A coalition of 17 organisations have joined forces to warn of the risks consumers face from scams and urge the Government to include online scams in its proposed Online Safety Bill.
In a joint letter to the Home Secretary and Digital Secretary, the organisations, which include Which?, the Money and Mental Health Policy Institute, Carnegie UK Trust, UK Finance, PIMFA, City of London Police, MoneySavingExpert and Age UK among others, called on the Government to ensure that consumers are better protected against the financial and emotional harm caused by online scams.
According to Action Fraud, £1.7 billion was reportedly lost to scams in the last 12 months, with the pandemic prompting many criminals to shift their activity online. In the year to June 2020, 85% of all fraud was cyber-enabled. However, actual financial losses are likely to be much higher than the figures suggest, with some victims not reporting scams.
The organisations said: “Online platforms play a pivotal role in enabling criminals to reach and defraud internet users through the hosting, promotion and targeting of fake and fraudulent content on their sites, including adverts that they make significant profits from. Yet platforms have very little legal responsibility for protecting their users, despite often being the best placed to tackle harmful content.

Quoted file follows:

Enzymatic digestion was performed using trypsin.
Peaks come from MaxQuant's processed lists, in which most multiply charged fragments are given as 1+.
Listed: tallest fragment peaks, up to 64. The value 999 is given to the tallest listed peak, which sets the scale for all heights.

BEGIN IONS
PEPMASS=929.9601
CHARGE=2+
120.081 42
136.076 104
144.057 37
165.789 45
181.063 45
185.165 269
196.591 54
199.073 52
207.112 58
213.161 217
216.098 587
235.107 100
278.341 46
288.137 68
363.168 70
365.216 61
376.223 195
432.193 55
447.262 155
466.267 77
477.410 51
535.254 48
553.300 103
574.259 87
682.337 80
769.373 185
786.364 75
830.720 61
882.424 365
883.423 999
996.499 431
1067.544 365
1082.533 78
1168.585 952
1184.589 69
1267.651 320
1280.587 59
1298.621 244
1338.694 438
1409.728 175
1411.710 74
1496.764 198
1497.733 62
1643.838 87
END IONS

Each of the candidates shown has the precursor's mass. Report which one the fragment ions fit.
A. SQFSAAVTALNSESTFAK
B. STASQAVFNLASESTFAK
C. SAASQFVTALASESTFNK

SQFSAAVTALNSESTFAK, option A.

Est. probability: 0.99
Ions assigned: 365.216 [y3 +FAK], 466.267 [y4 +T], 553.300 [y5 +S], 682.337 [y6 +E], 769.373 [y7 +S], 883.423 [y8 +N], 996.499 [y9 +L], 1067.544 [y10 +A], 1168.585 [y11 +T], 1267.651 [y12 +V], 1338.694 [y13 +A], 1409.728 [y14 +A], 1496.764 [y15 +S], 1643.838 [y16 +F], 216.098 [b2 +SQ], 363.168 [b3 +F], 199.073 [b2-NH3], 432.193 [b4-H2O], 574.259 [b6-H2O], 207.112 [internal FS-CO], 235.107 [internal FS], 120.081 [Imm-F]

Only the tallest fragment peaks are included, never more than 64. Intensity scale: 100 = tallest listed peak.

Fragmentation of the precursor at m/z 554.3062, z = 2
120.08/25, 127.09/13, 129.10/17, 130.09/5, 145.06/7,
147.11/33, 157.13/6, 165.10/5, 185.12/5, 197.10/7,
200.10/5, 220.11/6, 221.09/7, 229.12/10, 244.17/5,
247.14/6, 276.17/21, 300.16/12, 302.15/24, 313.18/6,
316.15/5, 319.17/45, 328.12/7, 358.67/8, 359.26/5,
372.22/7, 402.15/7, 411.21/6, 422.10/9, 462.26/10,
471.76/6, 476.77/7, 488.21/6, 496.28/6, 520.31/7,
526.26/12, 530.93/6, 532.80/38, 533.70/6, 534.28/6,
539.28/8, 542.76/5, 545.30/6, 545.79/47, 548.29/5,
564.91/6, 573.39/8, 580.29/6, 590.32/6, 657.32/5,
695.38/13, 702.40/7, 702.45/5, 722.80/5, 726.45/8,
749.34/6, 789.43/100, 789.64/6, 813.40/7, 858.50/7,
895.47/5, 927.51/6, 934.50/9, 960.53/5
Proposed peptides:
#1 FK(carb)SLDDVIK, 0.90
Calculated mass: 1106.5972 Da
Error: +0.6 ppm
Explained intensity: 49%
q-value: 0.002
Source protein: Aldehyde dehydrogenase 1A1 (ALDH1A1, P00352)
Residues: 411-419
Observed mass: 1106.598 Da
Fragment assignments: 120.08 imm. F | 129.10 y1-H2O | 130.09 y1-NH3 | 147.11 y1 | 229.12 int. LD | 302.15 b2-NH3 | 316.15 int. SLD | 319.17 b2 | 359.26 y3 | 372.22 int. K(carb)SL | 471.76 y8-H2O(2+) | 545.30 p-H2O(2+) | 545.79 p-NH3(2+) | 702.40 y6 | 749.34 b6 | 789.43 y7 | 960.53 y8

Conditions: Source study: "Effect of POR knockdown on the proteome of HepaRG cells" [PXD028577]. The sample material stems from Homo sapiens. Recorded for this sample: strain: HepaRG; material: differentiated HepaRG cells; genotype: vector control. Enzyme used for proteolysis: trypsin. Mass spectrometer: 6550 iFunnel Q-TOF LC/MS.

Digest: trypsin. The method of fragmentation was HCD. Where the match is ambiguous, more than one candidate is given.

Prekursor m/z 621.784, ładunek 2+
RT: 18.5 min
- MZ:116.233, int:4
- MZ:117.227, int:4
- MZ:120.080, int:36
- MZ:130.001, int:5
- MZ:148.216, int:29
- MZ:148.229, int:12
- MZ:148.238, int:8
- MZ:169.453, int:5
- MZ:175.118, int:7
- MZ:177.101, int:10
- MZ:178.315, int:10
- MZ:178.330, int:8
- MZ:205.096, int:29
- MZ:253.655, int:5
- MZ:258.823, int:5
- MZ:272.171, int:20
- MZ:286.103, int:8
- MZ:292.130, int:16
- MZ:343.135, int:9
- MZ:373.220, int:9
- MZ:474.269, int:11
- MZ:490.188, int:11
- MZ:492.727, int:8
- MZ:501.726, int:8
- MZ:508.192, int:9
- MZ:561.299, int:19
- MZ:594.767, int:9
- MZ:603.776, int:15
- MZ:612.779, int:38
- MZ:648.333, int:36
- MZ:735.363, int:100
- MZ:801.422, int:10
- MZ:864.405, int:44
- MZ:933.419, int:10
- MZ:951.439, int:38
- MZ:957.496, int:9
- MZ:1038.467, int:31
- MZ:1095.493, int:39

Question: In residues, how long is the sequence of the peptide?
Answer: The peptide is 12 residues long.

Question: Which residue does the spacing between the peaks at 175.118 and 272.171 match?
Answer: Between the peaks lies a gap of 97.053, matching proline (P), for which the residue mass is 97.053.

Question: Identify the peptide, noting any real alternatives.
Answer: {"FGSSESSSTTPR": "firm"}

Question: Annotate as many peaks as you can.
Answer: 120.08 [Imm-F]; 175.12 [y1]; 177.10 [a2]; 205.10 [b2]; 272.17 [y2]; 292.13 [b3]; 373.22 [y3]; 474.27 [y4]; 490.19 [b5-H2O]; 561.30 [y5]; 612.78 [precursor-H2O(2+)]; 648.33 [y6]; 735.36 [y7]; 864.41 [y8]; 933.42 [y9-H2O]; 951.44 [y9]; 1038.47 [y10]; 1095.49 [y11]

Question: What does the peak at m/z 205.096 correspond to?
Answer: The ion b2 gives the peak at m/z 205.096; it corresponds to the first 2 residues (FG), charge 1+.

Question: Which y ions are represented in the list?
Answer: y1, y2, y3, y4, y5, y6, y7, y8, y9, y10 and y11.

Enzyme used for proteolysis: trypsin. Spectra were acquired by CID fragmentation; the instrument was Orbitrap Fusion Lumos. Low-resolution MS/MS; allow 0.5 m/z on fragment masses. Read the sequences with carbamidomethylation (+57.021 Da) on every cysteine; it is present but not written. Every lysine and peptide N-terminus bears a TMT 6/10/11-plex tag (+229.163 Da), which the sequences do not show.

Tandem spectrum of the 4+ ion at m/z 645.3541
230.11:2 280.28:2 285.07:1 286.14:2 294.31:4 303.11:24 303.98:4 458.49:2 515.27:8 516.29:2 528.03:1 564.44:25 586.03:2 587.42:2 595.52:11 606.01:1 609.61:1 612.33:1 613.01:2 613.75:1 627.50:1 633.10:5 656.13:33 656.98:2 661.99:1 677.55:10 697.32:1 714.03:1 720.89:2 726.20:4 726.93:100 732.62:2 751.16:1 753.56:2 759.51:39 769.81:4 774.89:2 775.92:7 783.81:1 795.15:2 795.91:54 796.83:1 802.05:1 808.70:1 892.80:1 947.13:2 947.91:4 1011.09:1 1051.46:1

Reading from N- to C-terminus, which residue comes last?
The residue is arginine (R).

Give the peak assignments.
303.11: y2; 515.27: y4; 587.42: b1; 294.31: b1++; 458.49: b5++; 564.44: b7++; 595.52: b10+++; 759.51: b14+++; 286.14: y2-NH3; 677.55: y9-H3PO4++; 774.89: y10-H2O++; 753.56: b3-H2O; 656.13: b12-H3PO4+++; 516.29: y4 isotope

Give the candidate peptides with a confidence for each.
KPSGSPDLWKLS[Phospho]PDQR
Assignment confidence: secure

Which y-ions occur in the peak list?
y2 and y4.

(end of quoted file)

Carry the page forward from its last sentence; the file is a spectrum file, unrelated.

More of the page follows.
“While we recognise there are initiatives being progressed by the Government designed to tackle aspects of online fraud, there is a growing risk that current plans for regulatory frameworks are not taking a comprehensive approach to the threats faced by consumers and do not reflect the extent or urgency of the problem.”
UK Finance figures showed a 32% increase in investment scam cases in 2020, which are often promoted through adverts on search engines and social media offering higher than average returns.
The organisations are calling for online platforms to be given legal responsibility to protect users from fake and fraudulent content on their sites that lead to scams.
Annabel Hoult, CEO of Which? said: “The biggest online platforms have some of the most sophisticated technology in the world, yet they are failing to use it to protect scam victims who are suffering devastating financial and emotional harm due to the flood of fake and fraudulent content posted online by criminals. The time for self-regulation is over, as clearly it has not worked. The case for including scams in the Online Safety Bill is overwhelming and the government must take the opportunity to act now. Online platforms must be given a legal responsibility to prevent, identify and remove fake and fraudulent content on their sites so that their users are better protected.”
Liz Field, chief executive of PIMFA, commented: “The financial services industry has along with our partners been calling for financial harm to be included in the Online Safety Bill for some time. It is not vital that the government takes action to provide better protection for consumers online by ensuring online search and social media firms take greater responsibility for what we, their customers, see on their platforms.
“The Online Safety Bill could provide a clear legal framework that would protect consumers from ever more sophisticated online fraud, largely perpetrated by organised criminals. PIMFA and our partners in this campaign continue to urge the government to include financial harm in the Online Safety Bill. Doing so would save thousands of victims suffering enormous financial and mental distress and would be one of the best possible ways to disrupt organised crime.”